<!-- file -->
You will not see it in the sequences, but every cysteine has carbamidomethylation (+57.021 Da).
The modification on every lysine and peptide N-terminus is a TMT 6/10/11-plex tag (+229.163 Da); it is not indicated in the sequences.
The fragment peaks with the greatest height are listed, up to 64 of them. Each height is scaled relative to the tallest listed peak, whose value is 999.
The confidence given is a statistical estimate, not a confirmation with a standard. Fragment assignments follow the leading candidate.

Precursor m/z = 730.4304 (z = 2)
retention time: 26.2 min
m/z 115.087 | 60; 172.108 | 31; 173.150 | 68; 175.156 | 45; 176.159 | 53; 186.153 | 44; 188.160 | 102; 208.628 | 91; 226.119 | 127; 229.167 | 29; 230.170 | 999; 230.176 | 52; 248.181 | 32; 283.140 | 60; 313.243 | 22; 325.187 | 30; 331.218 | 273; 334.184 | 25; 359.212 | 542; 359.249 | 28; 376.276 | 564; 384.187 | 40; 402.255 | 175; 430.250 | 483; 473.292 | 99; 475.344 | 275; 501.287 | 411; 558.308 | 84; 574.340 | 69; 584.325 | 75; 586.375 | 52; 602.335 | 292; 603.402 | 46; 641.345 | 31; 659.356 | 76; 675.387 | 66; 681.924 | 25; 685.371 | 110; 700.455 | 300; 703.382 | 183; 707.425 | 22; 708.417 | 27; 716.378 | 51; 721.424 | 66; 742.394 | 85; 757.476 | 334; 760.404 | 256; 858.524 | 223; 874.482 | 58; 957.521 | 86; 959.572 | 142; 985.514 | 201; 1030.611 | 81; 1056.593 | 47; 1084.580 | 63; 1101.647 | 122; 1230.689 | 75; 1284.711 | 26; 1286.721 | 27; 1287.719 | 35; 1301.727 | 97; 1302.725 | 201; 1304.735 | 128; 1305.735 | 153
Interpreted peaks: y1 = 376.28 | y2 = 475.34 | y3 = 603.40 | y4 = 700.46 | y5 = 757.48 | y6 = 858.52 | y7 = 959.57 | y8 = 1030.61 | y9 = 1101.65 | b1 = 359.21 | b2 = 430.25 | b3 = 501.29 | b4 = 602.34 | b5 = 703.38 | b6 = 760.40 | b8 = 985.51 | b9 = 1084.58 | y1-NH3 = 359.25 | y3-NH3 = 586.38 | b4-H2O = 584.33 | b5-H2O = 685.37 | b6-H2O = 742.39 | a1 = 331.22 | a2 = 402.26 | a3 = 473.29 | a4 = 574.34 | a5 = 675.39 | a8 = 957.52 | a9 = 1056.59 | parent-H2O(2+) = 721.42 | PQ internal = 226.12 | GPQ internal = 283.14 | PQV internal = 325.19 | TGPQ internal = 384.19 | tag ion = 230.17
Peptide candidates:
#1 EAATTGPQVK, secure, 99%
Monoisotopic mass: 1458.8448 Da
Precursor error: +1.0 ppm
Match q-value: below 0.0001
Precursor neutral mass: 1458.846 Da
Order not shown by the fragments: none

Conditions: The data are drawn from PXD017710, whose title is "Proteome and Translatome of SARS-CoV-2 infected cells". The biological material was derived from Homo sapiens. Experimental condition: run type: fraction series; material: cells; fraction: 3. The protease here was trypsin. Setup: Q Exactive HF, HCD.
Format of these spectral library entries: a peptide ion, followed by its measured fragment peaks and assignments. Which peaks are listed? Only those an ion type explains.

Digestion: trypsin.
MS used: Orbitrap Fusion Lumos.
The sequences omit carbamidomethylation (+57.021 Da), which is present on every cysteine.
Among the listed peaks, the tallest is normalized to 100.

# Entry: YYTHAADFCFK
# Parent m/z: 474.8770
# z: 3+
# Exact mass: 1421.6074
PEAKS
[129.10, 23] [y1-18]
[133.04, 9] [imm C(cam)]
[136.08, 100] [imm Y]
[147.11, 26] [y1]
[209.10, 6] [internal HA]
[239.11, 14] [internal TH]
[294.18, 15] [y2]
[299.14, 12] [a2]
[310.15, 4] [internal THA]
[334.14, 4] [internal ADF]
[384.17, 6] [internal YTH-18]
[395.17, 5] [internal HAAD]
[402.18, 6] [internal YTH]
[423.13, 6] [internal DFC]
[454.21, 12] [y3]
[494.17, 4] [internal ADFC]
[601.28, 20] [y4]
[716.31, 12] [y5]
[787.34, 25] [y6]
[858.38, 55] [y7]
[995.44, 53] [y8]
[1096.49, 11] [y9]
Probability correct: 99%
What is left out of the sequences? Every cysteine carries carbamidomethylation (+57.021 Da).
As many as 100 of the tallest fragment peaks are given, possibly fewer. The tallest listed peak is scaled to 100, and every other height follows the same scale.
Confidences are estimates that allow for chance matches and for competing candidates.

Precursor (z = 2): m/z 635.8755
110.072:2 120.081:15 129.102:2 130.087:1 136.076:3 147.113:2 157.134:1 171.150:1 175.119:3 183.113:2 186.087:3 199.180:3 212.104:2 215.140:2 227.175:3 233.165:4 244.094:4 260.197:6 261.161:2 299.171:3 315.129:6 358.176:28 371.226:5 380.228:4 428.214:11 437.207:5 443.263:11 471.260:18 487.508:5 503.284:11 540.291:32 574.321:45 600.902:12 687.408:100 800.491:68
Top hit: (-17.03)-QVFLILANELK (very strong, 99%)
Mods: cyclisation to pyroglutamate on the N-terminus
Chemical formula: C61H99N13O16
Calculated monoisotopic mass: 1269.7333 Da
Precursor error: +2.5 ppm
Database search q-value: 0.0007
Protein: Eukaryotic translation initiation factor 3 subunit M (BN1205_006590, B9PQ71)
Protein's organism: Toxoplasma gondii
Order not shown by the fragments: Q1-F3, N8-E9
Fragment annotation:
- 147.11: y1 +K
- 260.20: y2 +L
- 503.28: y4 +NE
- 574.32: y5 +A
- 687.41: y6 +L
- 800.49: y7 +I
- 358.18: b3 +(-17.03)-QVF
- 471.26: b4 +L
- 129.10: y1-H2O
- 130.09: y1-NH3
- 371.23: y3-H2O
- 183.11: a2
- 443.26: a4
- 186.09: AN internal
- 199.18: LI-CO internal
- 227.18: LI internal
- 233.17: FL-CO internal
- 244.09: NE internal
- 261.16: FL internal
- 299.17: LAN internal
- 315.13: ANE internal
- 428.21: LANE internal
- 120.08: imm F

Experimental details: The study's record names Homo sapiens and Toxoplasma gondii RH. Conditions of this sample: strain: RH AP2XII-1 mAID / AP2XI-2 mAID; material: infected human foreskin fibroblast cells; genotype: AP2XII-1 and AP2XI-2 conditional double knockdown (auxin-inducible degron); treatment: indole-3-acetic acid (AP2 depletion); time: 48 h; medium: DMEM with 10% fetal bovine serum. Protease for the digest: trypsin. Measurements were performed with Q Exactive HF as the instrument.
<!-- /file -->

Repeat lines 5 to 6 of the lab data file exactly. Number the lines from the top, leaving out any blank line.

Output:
Precursor m/z = 730.4304 (z = 2)
retention time: 26.2 min